I note in the minutes of the Committee meeting (in the Captain's Log) that some people think SPOCK (the zine, not the Vulcan) is in a slump. Well, that may be, although I think it is excellent and it deserves to WIN the Robbies this year, instead of just coming close.

As you pointed out in your reply, it would be difficult and time consuming to produce something like a photonovel and it would be disappointing if you managed to, and then received no response from the readers. Similarly, it is difficult for a writer to produce stories which live up to the expectations of the readers, when there is no criticism. Any response whether positive or negative is surely better than silence. Of course, the other alternative is for readers to submit stories or artwork that they would like to see in SPOCK, thus giving the editor more to choose from.

As a contributor to SPOCK, I feel I have learned a great deal about writing from reading other fan's stories and poems. I am glad to know that many others share similar feelings to me, about the Star Trek universe and the ideals it stands for. I don't always like the stories I read, but I respect the notion of IDIC, and therefore don't expect everyone to like my efforts. I like to think of SPOCK as a means of communication between people who believe in the future as written by Gene Roddenberry and I think it achieves this admirably.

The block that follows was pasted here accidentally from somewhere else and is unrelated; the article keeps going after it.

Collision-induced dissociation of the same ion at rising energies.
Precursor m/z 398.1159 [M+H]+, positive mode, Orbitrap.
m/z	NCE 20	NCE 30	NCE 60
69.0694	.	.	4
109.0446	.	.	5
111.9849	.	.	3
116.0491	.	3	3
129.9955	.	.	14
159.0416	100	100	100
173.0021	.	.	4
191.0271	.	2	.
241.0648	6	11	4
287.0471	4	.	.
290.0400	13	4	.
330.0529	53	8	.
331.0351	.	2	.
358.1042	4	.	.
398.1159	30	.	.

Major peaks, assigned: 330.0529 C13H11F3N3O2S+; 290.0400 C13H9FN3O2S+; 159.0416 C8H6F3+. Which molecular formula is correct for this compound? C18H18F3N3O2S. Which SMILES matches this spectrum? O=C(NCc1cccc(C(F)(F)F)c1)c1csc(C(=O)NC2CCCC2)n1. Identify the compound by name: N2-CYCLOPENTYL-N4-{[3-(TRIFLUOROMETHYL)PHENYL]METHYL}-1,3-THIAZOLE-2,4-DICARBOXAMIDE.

I hope you don't think this is too serious for a letter of comment, but it may result in prompting others to write and let you know their views. I don't know much about the Austrek members in Melbourne, so I hope I haven't given offense. [19]

On the subject of SPOCK, may I compliment all those involved in the production of #50. This, by the way, was my first look at SPOCK. Robert Jan's 'Now Thrive the Armourers' was an interesting merger of STAR TREK and ALIENS. I must admit, it does fit the timeline quite well. When can I expect to see Part Two?

Oh, of course, before I forget. Congrats, Gail, the content did espouse the Vulcan IDIC. How could it not - what with Klingons, Rihannsu, Vulcan, Feds, and last, but by no means least. Aliens.

Most hugeous thank yous to William and Jenny as their letters turned up at the eleventh hour when I mas ready to commit some thing atrocious in desperation. Regarding Part Two of Robert Jan's story...well... [20]

Spock has reached its half-century. Congratulations. I wish that the stories for the fiftieth issue were more interesting. Somehow, they fell flat. Come on, create some controversy; be daring; kill off someone or produce a court martial with a guilty verdict. Perhaps it's today's weather - hot, humid, 37 °C.